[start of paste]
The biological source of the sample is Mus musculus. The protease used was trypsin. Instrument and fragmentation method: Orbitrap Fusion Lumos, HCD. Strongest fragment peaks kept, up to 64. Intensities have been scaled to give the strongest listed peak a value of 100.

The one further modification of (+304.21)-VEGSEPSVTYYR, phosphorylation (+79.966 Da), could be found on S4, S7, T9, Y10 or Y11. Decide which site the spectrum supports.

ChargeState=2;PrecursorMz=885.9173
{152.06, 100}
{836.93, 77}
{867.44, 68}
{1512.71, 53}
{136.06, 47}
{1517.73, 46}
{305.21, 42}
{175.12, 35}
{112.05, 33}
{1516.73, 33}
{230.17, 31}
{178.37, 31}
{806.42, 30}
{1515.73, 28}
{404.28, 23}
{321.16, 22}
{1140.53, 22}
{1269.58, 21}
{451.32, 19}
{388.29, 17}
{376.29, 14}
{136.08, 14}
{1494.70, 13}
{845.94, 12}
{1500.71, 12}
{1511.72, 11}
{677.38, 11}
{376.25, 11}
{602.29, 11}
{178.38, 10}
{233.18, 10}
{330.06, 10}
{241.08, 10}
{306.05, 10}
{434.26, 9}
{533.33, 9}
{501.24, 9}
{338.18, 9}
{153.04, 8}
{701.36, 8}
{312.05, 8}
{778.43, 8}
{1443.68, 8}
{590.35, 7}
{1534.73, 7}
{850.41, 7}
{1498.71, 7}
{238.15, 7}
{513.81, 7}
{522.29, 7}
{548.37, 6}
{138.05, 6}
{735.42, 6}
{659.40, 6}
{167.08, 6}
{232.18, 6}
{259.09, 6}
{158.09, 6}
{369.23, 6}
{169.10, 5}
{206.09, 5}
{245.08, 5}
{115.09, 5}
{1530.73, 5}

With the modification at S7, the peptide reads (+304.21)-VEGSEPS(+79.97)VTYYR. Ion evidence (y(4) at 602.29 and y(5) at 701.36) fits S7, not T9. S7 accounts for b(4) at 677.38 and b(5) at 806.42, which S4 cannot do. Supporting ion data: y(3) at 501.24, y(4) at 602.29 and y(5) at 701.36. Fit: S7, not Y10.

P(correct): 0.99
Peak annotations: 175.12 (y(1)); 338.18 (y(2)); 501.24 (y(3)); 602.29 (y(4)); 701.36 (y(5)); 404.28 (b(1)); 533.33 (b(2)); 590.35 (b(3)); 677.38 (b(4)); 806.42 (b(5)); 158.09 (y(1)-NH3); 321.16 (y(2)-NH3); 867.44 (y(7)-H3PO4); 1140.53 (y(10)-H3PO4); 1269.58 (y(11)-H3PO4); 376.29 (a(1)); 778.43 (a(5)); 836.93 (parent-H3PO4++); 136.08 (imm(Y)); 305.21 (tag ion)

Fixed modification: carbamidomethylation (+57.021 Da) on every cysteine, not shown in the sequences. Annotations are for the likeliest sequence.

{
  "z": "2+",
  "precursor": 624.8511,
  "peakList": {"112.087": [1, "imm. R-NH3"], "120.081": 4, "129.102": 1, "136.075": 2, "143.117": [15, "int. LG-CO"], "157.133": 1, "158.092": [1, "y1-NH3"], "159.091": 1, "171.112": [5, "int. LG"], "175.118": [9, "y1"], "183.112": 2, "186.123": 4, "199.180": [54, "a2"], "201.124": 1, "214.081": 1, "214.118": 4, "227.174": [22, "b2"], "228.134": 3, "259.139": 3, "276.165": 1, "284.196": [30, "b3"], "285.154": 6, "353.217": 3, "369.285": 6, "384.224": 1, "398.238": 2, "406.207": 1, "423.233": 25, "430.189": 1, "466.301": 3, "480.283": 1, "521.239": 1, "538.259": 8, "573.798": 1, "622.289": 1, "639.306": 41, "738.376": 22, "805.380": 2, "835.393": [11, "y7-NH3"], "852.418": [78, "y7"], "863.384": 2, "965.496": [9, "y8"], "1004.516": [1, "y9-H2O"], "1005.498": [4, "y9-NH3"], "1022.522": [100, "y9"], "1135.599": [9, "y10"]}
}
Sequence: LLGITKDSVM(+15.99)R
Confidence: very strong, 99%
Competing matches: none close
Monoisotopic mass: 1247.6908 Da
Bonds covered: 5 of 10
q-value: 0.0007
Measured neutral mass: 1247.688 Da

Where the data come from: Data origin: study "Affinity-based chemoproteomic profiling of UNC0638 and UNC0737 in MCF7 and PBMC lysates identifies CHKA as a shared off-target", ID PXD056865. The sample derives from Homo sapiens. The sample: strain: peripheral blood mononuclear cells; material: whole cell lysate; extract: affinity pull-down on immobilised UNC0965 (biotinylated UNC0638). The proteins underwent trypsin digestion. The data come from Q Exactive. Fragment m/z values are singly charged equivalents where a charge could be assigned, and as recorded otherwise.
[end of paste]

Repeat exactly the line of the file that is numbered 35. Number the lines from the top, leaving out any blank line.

{330.06, 10}